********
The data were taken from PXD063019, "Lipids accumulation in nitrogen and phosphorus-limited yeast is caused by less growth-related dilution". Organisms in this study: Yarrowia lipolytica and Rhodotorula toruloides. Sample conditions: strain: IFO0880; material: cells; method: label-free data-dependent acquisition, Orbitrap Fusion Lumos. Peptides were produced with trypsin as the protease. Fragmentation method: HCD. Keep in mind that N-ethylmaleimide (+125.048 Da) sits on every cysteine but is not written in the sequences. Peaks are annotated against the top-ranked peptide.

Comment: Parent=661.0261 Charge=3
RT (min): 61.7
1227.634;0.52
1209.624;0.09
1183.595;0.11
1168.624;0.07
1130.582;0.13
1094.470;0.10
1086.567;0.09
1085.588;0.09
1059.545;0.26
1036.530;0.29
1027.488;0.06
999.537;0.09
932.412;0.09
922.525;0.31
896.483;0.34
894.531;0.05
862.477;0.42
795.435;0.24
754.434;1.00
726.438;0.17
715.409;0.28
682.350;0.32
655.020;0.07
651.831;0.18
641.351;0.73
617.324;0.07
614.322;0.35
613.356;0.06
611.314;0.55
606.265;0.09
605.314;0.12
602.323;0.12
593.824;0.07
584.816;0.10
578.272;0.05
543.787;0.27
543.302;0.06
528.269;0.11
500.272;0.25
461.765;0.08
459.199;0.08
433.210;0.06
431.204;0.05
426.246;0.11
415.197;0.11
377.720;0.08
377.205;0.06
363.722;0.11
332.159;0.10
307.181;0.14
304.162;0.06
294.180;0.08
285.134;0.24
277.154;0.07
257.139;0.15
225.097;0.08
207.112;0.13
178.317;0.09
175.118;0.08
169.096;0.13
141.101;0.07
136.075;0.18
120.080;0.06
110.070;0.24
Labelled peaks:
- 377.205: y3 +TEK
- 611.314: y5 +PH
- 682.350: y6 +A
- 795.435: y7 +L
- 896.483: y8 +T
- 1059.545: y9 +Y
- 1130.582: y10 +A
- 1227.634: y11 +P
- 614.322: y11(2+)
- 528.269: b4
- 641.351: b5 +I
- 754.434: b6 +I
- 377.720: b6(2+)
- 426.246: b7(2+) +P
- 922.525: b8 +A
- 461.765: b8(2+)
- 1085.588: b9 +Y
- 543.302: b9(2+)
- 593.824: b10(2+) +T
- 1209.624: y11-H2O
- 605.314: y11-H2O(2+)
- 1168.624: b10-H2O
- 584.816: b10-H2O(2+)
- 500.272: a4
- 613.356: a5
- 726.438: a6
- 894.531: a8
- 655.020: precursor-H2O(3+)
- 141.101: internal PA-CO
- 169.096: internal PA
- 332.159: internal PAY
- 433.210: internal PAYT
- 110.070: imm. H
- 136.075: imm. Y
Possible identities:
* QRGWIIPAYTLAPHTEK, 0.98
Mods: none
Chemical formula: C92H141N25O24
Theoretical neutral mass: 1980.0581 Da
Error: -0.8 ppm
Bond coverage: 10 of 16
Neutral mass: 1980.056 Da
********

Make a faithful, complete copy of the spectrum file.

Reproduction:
The data were taken from PXD063019, "Lipids accumulation in nitrogen and phosphorus-limited yeast is caused by less growth-related dilution". Organisms in this study: Yarrowia lipolytica and Rhodotorula toruloides. Sample conditions: strain: IFO0880; material: cells; method: label-free data-dependent acquisition, Orbitrap Fusion Lumos. Peptides were produced with trypsin as the protease. Fragmentation method: HCD. Keep in mind that N-ethylmaleimide (+125.048 Da) sits on every cysteine but is not written in the sequences. Peaks are annotated against the top-ranked peptide.

Comment: Parent=661.0261 Charge=3
RT (min): 61.7
1227.634;0.52
1209.624;0.09
1183.595;0.11
1168.624;0.07
1130.582;0.13
1094.470;0.10
1086.567;0.09
1085.588;0.09
1059.545;0.26
1036.530;0.29
1027.488;0.06
999.537;0.09
932.412;0.09
922.525;0.31
896.483;0.34
894.531;0.05
862.477;0.42
795.435;0.24
754.434;1.00
726.438;0.17
715.409;0.28
682.350;0.32
655.020;0.07
651.831;0.18
641.351;0.73
617.324;0.07
614.322;0.35
613.356;0.06
611.314;0.55
606.265;0.09
605.314;0.12
602.323;0.12
593.824;0.07
584.816;0.10
578.272;0.05
543.787;0.27
543.302;0.06
528.269;0.11
500.272;0.25
461.765;0.08
459.199;0.08
433.210;0.06
431.204;0.05
426.246;0.11
415.197;0.11
377.720;0.08
377.205;0.06
363.722;0.11
332.159;0.10
307.181;0.14
304.162;0.06
294.180;0.08
285.134;0.24
277.154;0.07
257.139;0.15
225.097;0.08
207.112;0.13
178.317;0.09
175.118;0.08
169.096;0.13
141.101;0.07
136.075;0.18
120.080;0.06
110.070;0.24
Labelled peaks:
- 377.205: y3 +TEK
- 611.314: y5 +PH
- 682.350: y6 +A
- 795.435: y7 +L
- 896.483: y8 +T
- 1059.545: y9 +Y
- 1130.582: y10 +A
- 1227.634: y11 +P
- 614.322: y11(2+)
- 528.269: b4
- 641.351: b5 +I
- 754.434: b6 +I
- 377.720: b6(2+)
- 426.246: b7(2+) +P
- 922.525: b8 +A
- 461.765: b8(2+)
- 1085.588: b9 +Y
- 543.302: b9(2+)
- 593.824: b10(2+) +T
- 1209.624: y11-H2O
- 605.314: y11-H2O(2+)
- 1168.624: b10-H2O
- 584.816: b10-H2O(2+)
- 500.272: a4
- 613.356: a5
- 726.438: a6
- 894.531: a8
- 655.020: precursor-H2O(3+)
- 141.101: internal PA-CO
- 169.096: internal PA
- 332.159: internal PAY
- 433.210: internal PAYT
- 110.070: imm. H
- 136.075: imm. Y
Possible identities:
* QRGWIIPAYTLAPHTEK, 0.98
Mods: none
Chemical formula: C92H141N25O24
Theoretical neutral mass: 1980.0581 Da
Error: -0.8 ppm
Bond coverage: 10 of 16
Neutral mass: 1980.056 Da